Lastly, sugar consumption leads to insulin resistance, which activates fat-storage mode. Put it all together and you have a recipe for obesity.
#2: Type 2 Diabetes
Closely linked to obesity and insulin resistance is type 2 diabetes, a metabolic disorder defined by high blood sugar, high insulin, high blood pressure, and excess fat mass.
In one study following over 90,000 women over eight years, consuming more than one sugary beverage per day correlated with an 83% higher risk of developing type 2 diabetes vs. consuming less than 1 sugary beverage per month. Pretty significant.
#3: Heart disease
Everything we’ve talked about so far—insulin resistance, inflammation, obesity, and diabetes—also increases one’s risk of heart disease.
When I say heart disease, I’m talking about atherosclerosis, or the buildup of plaque on the arterial wall that eventually leads to stroke or heart attack. Globally, heart disease is the number one cause of death.
According to a review in the journal Nutrients, a person’s risk of heart disease rises by 10 to 20 percent for each additional sugary beverage consumed daily. Other data from The Framingham Heart Study found that drinking more than one sugary beverage per day was linked to high blood pressure and high triglycerides, both heart disease risk factors.
#4: Cognitive decline
Multiple lines of evidence point to high sugar diets impairing cognition. When you look at population data, for instance, you find more age-related cognitive decline at higher sugar intakes.
In animals, researchers have found that excess intake of fructose, sucrose, and maltodextrin—different forms of sugar—all appear to have negative effects on the hippocampus, a region of the brain involved in memory processing.
Sugar also impairs brain function in humans. In one study, drinking a glucose or sucrose solution caused declines in mental performance compared to placebo.
Compared to healthy cells, many cancer cells love metabolizing glucose for energy. This is called the Warburg effect, and it’s likely why the ketogenic diet (a low-carb diet which keeps blood glucose low) is therapeutic for certain cancers. In other words, it’s likely that eating sugar feeds cancer. And indirectly, sugar increases inflammation which also creates conditions ideal for cancer progression.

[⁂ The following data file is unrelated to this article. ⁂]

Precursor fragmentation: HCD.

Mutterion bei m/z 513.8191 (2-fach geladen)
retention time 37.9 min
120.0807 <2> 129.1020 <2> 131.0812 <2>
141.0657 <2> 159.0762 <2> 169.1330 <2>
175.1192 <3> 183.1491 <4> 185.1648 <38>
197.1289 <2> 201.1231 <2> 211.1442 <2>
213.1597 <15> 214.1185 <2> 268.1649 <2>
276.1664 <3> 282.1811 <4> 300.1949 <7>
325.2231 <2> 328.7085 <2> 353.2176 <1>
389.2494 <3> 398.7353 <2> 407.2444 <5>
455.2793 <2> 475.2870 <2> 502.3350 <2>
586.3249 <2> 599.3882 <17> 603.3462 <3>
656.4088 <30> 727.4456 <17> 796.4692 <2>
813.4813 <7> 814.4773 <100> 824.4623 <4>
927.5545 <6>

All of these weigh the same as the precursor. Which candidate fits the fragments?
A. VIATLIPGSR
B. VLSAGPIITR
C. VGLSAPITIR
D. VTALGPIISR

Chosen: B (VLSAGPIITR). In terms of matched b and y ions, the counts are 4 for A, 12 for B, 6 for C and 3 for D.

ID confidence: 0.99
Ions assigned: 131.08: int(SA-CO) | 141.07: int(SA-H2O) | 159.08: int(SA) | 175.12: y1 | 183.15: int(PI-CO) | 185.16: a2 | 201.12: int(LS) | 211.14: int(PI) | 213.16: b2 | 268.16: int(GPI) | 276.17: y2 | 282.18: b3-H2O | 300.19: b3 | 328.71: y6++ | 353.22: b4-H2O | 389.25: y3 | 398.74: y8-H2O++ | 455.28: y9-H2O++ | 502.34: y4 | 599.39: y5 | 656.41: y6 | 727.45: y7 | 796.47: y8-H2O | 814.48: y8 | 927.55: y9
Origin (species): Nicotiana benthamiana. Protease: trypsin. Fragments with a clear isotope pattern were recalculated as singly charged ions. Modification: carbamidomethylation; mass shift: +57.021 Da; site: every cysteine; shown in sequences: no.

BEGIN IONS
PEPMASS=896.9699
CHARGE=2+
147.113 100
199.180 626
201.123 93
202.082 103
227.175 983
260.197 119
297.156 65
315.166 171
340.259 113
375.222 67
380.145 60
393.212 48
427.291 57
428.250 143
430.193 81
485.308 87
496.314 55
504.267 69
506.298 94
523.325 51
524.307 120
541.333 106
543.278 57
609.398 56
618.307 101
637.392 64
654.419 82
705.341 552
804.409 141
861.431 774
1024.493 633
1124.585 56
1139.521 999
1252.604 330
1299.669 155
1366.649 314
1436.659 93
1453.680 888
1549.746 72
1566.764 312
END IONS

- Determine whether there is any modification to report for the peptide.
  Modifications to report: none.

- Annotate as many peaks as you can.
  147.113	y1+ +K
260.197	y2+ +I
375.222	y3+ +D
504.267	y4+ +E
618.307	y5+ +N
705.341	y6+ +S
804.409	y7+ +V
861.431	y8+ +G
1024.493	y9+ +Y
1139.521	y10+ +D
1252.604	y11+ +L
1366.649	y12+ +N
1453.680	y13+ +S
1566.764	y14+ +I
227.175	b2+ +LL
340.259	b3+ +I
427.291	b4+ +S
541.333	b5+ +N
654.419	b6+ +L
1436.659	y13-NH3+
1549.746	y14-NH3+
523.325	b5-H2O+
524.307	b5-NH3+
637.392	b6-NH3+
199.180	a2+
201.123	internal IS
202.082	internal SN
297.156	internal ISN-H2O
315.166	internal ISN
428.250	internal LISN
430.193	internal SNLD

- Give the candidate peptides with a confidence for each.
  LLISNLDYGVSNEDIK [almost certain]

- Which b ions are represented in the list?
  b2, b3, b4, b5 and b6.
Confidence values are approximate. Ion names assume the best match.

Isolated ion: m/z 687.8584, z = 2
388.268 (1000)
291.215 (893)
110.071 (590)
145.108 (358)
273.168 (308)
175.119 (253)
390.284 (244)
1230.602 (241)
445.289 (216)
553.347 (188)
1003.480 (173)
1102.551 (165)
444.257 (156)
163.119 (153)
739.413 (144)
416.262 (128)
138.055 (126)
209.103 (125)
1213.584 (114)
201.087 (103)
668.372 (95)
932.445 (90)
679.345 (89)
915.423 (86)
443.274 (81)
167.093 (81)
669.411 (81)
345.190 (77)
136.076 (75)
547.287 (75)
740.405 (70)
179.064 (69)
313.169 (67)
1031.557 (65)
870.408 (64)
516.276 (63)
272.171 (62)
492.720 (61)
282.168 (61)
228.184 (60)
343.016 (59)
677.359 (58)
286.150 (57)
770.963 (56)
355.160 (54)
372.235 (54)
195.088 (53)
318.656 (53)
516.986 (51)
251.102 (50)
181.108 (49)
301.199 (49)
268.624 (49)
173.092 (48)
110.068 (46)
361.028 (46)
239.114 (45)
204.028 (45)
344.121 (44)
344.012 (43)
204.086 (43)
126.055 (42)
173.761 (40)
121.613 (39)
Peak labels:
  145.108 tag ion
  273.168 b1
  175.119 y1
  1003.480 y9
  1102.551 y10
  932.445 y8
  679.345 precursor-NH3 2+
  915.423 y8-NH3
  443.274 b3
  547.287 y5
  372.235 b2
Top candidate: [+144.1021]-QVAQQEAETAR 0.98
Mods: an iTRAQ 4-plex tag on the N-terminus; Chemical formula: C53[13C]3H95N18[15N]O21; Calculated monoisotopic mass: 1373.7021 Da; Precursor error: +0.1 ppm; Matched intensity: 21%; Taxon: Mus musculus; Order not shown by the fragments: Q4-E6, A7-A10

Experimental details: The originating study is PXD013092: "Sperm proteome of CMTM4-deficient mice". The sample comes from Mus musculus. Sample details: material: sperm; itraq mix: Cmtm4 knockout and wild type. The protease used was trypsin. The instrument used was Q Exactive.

Fructose is a particularly bad actor here. In mice, the equivalent of one daily soda’s worth of high fructose corn syrup accelerated the progression of colon cancer.
To be clear, cancer is an extremely complex condition, and cutting out sugar certainly won’t cure it. But with the data we have, that seems like a solid move to slow its progression.
For more on the dangers of fructose, check out Peter Attia’s podcast with Rick Johnson. Both of these guys are very intelligent MDs, and they cover the topic brilliantly.
#6: Leaky gut
High sugar diets feed pathogenic bacteria and fungi in the gut. These bad bacteria, in turn, damage the fragile gut barrier, creating a condition called leaky gut.
When someone has leaky gut, food particles leak through the intestinal wall and into the blood. The immune system then attacks these food particles, creating more damage, more leaky gut, and the cycle continues.
The good news? Low-carb, low-sugar diets can starve bad bacteria to help heal your gut. If you want to go deep on this topic, I highly recommend reading Healthy Gut, Healthy You by Dr. Michael Ruscio.
Your dentist was right all along. Sugar is bad for your teeth. It feeds bacteria of the mouth (such as Streptococcus mutans) that cause tooth decay. Unsurprisingly, higher sugar consumption is linked to higher rates of cavities in children.
#8: Kidney disease
Imagine drinking two liters of Coke after four hours of heated exercise. That’s what twelve healthy adults did in a recent study published in the American Journal of Physiology. The results revealed a variety of poor biomarkers (like increased creatinine) suggesting the participants had sustained kidney injury.
To bolster this result, observational data on over 3,000 black Americans has linked higher consumption of sugary beverages to higher rates of chronic kidney disease.
Choosing a Sugar Alternative
A healthy diet is a low-sugar diet. But does that mean a healthy diet can’t be sweet? Not necessarily.
There are many sugar alternatives available: both high and low-carb varieties of natural sweeteners, and zero calorie artificial sweeteners. While most of the compounds are probably healthier than sugar, there’s a lot of debate to be had on that subject. Check out The pros and cons of 12 popular sugar substitutes to learn more.
My recommendation? Go with stevia, a zero-calorie sweetener derived from the leaves of the stevia rebaudiana plant. Compared to sugar and artificial sweeteners, stevia appears to blunt the post-meal rise in blood sugar and insulin levels.
It has also been shown to lower inflammation, improve oral health, exert antioxidant effects, lower blood pressure, and reduce liver damage. Like with almost anything, too much stevia may not be optimal (there’s much debate around whether it materially increases insulin)—but since stevia is about 300 times sweeter than sugar, you don’t need much to get the job done.
Lastly, if you’re having difficulty steering clear of sugar, check out my other article, 5 ways to reduce sugar cravings. And remember, the longer you steer clear of sugar, the easier it gets.